Throughout the postmodern novel, Grendel, the protagonist comes to an understanding of himself and his true place in the world. Grendel believes he is in a solipsistic universe and deems only himself as significant. Though the humans see Grendel as a monster, Grendel sees himself superior to everything he knows of. The Shaper, an Anglo-Saxon court bard, is seen as a pest in Grendel's eyes; yet he feels strangely attracted to his songs. Grendel sees Hrothgar, ruler of the Danes, as truly evil and pitiful. The ever so frustrating Dragon frightens, infuriates, and informs Grendel of many disturbing ideas. Grendel becomes exceptionally intrigued by Beowulf, and sees him as a relief from his boredom. In the end, Grendel is aware of his place in the grand scheme of things and acts on his own accord.
Solipsism is the theory that the self is the only one that exists.
Grendel discovers this idea while he is being attacked by a very real bull. The reader then can assume that Grendel's definition of solipsism could be that he is the only producer of meaning. Grendel says, "I understood that, finally and absolutely, I alone existÃ¢ÂÂ¦ I create the whole universe, blink by blink-An ugly god pitifully dying in a tree" (22)! This encounter with the bull allows Grendel to discover an entirely new way of thinking; one that will be tested in the future.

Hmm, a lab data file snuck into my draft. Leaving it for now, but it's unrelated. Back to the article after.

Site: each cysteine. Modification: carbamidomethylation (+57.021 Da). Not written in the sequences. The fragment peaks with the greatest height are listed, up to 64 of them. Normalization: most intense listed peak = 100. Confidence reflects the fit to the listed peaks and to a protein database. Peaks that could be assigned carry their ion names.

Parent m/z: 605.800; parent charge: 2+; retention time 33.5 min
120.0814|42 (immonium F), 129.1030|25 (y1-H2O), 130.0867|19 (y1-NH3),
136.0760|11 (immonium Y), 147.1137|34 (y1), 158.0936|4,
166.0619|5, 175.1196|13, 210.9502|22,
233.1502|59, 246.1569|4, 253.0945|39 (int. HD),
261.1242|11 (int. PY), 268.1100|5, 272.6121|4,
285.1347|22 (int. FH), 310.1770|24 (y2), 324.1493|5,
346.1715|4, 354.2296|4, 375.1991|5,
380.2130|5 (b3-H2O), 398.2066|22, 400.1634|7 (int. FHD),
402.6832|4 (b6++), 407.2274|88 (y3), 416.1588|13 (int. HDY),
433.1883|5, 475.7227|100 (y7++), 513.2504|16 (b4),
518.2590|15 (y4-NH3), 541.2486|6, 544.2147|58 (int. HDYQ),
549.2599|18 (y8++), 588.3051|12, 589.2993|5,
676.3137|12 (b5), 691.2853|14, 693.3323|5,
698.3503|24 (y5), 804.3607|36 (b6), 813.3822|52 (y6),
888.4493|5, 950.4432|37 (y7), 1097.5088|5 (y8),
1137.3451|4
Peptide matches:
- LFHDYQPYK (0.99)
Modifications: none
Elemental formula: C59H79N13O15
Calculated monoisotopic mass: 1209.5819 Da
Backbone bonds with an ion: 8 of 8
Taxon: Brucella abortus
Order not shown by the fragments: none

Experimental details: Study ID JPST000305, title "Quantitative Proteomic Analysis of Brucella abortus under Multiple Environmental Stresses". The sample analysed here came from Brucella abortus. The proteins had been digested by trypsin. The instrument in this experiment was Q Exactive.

Grendel possesses intelligence and primitive human qualities, yet he is an utterly grotesque monster with volatile behavior. His intellect manifests itself when he encounters the bull. Grendel immediately sets himself apart from the bull, and distinguishes that the bull acts on pure brute instinct. Now, he sees the bull is not a thing in and of itself, yet merely understands it in its capability...